September 4, 2008
KRISTA TIPPETT, HOST: I'm Krista Tippett. Today, "Stress and the Balance Within." My guest, Dr. Esther Sternberg, works at the molecular level of the mind-body connection. She describes how the language of genes, neurotransmitters, and hormones is helping science to use knowledge that human beings have always possessed intuitively.
DR. ESTHER STERNBERG: The notion that stress can make you sick, that believing can make you well, all of these things the ancient Greeks knew — that the ancient Asians, the Chinese, Japanese tradition — this is known for thousands of years. And if we've known this for so long, how did we forget, why did we forget, and have we found our way back?
MS. TIPPETT: This is Speaking of Faith. Stay with us.
MS. TIPPETT: I'm Krista Tippett. The American experience of stress has launched a multibillion-dollar self-help industry. My guest today, Dr. Esther Sternberg, is wary of that, but she says until very recently, that modern science did not have the tools or the inclination to take emotional stress seriously. This hour, she shares what science is learning at the molecular level of the mind-body connection. Why does stress make us sick while rest and music, belief, and friendship help us to heal?
From American Public Media, this is Speaking of Faith, public radio's conversation about religion, meaning, ethics, and ideas. Today, "Stress and the Balance Within."
MS. TIPPETT: Esther Sternberg grew up in Canada where her father was a professor of medicine. As a child, she knew the Canadian researcher Hans Selye, who coined the medical term "stress" in the 1950s and inserted it into the vocabulary of world languages.
Today, Esther Sternberg is a leader in the field of neural-immune research, and she is internationally recognized for her discoveries about how the central nervous system and the immune system interact.
She's broken new ground in describing how the brain's hormonal stress response might contribute to diseases such as rheumatoid arthritis and depression. I sat down with her in 2005 to understand these insights she offers.
In her 2001 book, The Balance Within, Esther Sternberg explored the history of medicine to understand why, until very recently, modern science failed to treat human emotions, such as stress, seriously. She believes that this drove patients towards a mixed bag of self-help alternatives and away from some of the sophisticated insights that science can provide. Though, as Esther Sternberg approached the study that became her book, she learned how deeply she held a scientific bias.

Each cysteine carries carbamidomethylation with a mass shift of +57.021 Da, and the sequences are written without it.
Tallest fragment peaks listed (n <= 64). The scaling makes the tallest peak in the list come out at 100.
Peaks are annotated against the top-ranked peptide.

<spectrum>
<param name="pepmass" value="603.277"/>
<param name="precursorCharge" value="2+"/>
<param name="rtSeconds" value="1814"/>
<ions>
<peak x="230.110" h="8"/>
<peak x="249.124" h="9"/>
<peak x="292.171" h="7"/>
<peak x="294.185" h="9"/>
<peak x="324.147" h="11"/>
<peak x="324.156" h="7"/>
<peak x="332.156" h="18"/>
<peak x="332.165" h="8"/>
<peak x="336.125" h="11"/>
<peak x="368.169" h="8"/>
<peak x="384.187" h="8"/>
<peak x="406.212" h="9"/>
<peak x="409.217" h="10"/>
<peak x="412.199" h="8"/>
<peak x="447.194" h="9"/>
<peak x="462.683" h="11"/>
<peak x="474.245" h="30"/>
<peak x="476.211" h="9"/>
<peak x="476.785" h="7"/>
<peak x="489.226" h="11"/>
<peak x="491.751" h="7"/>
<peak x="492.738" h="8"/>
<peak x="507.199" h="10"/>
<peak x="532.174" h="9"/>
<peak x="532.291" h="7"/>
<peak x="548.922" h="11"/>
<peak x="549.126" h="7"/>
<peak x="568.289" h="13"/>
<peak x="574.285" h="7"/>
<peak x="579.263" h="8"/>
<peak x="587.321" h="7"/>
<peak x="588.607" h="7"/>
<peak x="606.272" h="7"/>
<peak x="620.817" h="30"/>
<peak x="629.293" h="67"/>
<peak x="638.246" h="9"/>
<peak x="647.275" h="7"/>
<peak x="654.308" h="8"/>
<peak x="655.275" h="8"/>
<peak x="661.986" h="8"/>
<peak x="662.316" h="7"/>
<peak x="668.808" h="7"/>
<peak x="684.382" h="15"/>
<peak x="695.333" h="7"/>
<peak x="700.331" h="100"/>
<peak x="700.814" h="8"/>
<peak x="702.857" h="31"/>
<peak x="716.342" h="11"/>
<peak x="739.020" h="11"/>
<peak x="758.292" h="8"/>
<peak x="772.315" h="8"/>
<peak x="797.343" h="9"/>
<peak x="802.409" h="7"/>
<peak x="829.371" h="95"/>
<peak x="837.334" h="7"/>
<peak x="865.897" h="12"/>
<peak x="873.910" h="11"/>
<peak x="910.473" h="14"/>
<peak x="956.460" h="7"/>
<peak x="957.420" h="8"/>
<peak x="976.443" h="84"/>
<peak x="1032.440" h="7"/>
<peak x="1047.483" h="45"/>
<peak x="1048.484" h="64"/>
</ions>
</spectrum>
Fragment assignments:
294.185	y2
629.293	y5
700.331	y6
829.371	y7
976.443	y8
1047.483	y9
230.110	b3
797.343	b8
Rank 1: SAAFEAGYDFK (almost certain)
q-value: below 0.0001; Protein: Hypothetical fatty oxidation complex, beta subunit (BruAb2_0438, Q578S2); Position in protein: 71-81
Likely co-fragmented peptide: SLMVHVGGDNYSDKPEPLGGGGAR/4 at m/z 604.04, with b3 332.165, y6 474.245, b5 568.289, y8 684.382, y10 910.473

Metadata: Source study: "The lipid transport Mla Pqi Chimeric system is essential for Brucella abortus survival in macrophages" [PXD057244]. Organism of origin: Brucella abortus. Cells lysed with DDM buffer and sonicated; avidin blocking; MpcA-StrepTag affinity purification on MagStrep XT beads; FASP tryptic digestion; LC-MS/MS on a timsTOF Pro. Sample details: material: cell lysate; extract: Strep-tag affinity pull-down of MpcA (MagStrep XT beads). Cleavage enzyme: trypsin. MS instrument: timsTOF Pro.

DR. STERNBERG: The interesting thing is when I wrote the book, I tried to separate my own personal life experiences, my own illness and the stresses I was going through from the writing of the book. And it's because I was coming at it from a very scientific point of view. I was asked to write an article for the Scientific American on the science of the mind-body connection.
MS. TIPPETT: And that would have been a scholarly essay …
DR. STERNBERG: That was a …
MS. TIPPETT: … for other scholars.
DR. STERNBERG: … very scholarly essay. And the issue is that this field has been around for thousands of years. Right? The notion that stress can make you sick, that believing can make you well, that loving could make you well. All of these things are things that your grandmother told you, that you know in your heart of hearts. Right? That the ancient Greeks knew, that the ancient Asians, the Chinese, Japanese tradition. Go into any culture — Indian tradition — this is known for thousands of years. In every era, scientists and physicians have tried to explain these connections using their best available tools. So the question of how emotions and disease are linked were assumed in the time of Hippocrates' ancient Greece, 500 B.C., in the time of Galen, the Romans, and all through the centuries. And if we've known this for so long ...
MS. TIPPETT: Right.
DR. STERNBERG: ... where did we go wrong and when did we go wrong?
MS. TIPPETT: How did we forget if we once knew that?
DR. STERNBERG: Exactly. How did we forget, why did we forget, and have we found our way back to what are sort of obvious principles of health, that emotions do have something to do with disease, that disease does have something to do with emotional health, and that health lies in the balance?
MS. TIPPETT: Here's how Esther Sternberg's book The Balance Within begins.
READER: Nestled at the top of a brown, stony hill above the modern Cretan village of Lentas, at the intermingling of cool, sage mountain air and warm, salt sea breezes, are the ruins of an ancient temple to Asclepius, the Greek god of healing. It is a few meters above what was once the source of a natural spring. Ancient priests used these waters and prayer, music, sleep, and dreams to cure the sick. And the village people, who still live as one with the rhythms of the sea and sun, know, as their ancestors knew, that emotions and health are one.
As the wind and sun eroded that first ancient shrine and dried its healing source, something also happened to the world beyond the village. Our faith in the healing power of the spirit also waned; and the god of science and medicine became a much harder, more impersonal god than the fatherly Asclepius. When did we modern scientists and physicians lose the knowledge that was so much a part of these ancient teachings of medicine? And why has the road back to acceptance of this wholeness taken so many centuries to travel?